Linked by Thom Holwerda on Thu 27th Mar 2008 18:13 UTC
Microsoft In targeting casinos, restaurants, and hotels, Microsoft knows it is barely scratching the surface of the demand for its tabletop computer. The company is convinced there is a mass market for an interactive touch-screen computer, but perhaps not in its current USD 10000 version. CEO Steve Ballmer told financial analysts last month that Microsoft had a plan to speed up the arrival of a consumer version of the tabletop computer Surface.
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hmmm
by Flatline on Thu 27th Mar 2008 19:35 UTC
Flatline
Member since:
2006-03-06

It's cool and everything, but wouldn't it be an ergonomic nightmare for extended use? Hunching over a table all day would not make your back feel very nice, methinks.

Reply Score: 2

RE: hmmm
by dagw on Thu 27th Mar 2008 20:04 in reply to "hmmm"
dagw Member since:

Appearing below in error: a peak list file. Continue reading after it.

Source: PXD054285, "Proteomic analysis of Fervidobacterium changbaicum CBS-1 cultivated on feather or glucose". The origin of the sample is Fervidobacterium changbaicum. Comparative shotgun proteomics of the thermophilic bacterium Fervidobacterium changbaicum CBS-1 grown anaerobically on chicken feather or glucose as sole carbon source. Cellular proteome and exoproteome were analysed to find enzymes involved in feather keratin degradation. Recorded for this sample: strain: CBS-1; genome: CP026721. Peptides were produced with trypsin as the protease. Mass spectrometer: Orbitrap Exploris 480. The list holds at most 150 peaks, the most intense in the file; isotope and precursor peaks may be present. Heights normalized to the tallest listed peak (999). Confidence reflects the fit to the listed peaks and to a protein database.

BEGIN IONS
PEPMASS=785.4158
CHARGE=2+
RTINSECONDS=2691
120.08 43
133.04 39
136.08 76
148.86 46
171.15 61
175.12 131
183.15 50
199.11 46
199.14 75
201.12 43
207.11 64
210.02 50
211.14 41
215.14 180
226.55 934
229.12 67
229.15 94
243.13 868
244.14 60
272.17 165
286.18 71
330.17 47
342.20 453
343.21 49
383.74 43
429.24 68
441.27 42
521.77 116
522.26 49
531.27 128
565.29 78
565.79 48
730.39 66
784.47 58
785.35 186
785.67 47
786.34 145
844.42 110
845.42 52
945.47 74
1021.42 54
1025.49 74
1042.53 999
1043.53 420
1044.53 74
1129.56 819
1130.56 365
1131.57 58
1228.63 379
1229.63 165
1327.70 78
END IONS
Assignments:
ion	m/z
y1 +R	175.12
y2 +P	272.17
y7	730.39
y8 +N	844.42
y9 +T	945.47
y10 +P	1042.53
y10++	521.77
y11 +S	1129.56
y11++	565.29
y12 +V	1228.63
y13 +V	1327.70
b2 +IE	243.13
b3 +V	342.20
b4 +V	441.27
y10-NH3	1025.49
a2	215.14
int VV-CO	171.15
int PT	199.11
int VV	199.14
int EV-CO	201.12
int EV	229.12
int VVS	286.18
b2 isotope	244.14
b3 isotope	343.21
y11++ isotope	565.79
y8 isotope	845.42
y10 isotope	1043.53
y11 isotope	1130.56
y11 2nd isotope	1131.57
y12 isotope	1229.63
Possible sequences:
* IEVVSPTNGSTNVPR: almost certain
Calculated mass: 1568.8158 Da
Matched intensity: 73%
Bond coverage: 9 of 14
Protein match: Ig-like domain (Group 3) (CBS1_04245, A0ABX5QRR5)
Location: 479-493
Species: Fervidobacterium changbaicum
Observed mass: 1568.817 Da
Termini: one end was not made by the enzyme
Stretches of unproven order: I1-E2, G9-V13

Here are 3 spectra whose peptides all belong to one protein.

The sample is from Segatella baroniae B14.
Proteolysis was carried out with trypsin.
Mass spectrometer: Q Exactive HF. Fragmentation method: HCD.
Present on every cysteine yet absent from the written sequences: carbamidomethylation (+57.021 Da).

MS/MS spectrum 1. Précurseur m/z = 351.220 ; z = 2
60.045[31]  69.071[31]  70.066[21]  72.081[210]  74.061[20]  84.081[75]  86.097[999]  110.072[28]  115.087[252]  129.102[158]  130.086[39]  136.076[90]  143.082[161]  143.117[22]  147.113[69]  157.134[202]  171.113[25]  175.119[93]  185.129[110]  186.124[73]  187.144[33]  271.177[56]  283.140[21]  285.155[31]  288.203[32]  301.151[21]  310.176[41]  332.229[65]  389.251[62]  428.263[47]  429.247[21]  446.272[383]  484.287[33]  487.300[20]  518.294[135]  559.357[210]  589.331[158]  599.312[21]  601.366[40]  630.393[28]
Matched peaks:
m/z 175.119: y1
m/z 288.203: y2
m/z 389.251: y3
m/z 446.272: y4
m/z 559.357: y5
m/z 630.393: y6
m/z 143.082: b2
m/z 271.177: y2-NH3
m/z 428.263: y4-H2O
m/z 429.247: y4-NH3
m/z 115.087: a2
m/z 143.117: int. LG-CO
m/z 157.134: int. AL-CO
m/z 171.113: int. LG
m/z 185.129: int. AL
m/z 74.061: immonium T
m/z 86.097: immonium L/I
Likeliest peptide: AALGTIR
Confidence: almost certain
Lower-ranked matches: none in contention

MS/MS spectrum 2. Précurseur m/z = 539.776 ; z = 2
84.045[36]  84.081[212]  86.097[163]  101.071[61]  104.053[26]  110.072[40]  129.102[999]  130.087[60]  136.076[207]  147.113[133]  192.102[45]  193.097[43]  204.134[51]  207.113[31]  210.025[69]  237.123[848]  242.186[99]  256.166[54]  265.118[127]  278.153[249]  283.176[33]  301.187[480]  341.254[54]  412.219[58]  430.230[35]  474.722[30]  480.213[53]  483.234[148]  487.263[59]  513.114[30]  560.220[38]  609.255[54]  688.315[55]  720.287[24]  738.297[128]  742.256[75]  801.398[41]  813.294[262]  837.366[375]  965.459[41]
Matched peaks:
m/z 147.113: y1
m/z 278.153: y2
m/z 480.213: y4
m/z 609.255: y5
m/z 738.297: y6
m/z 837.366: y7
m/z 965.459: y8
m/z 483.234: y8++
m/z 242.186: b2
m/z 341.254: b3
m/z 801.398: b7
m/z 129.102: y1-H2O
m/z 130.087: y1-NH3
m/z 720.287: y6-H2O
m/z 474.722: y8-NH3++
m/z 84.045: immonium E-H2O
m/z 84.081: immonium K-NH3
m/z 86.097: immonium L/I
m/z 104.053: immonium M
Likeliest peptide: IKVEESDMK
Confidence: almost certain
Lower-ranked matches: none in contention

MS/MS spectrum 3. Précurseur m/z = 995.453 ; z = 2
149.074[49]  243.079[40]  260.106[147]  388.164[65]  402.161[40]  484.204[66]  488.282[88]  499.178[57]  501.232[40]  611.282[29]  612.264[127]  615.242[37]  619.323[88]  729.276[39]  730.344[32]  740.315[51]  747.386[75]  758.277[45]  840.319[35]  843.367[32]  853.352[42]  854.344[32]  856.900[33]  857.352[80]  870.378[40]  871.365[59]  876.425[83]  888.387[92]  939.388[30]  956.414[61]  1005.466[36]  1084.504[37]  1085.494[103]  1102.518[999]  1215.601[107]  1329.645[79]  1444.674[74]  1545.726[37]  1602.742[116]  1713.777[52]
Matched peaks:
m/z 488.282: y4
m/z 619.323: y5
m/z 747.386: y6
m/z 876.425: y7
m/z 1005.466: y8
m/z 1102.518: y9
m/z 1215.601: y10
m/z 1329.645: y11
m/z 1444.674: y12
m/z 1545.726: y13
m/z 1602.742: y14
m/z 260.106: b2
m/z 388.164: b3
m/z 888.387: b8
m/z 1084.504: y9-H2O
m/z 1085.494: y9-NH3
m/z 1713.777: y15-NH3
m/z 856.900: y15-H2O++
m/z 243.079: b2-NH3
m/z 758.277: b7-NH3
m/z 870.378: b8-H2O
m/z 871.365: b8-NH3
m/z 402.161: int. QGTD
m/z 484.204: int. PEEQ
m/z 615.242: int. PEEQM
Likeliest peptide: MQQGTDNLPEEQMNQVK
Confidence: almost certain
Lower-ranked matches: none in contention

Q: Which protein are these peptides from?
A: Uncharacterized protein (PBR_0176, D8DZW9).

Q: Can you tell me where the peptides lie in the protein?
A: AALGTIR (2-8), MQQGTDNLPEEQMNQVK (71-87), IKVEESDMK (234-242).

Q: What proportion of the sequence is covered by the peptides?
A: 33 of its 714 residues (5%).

2005-07-06

It's cool and everything, but wouldn't it be an ergonomic nightmare for extended use? Hunching over a table all day would not make your back feel very nice, methinks.

First of all what makes you assume that anybody expects this to replace your normal computer. That is not and never has been its point. Everybody, including Microsoft, agrees that trying to write your PhD thesis on this thing is just plain stupid.

Secondly why would you be hunching? Look at a draftsman's or drawing table. They're designed so you can work on them all day without any need for hunching. If these things become popular and people start using them for long periods of time what makes you think they wouldn't come up with some kind of similar solution.

Reply Parent Score: 3

RE[2]: hmmm
by Johann Chua on Fri 28th Mar 2008 04:40 in reply to "RE: hmmm"
Johann Chua Member since:
2005-07-22

Isn't Surface basically a rear-projection box? Unless they can shrink it down to a flat-panel package, drawing table-like angle adjustments seem a bit cumbersome.

Reply Parent Score: 2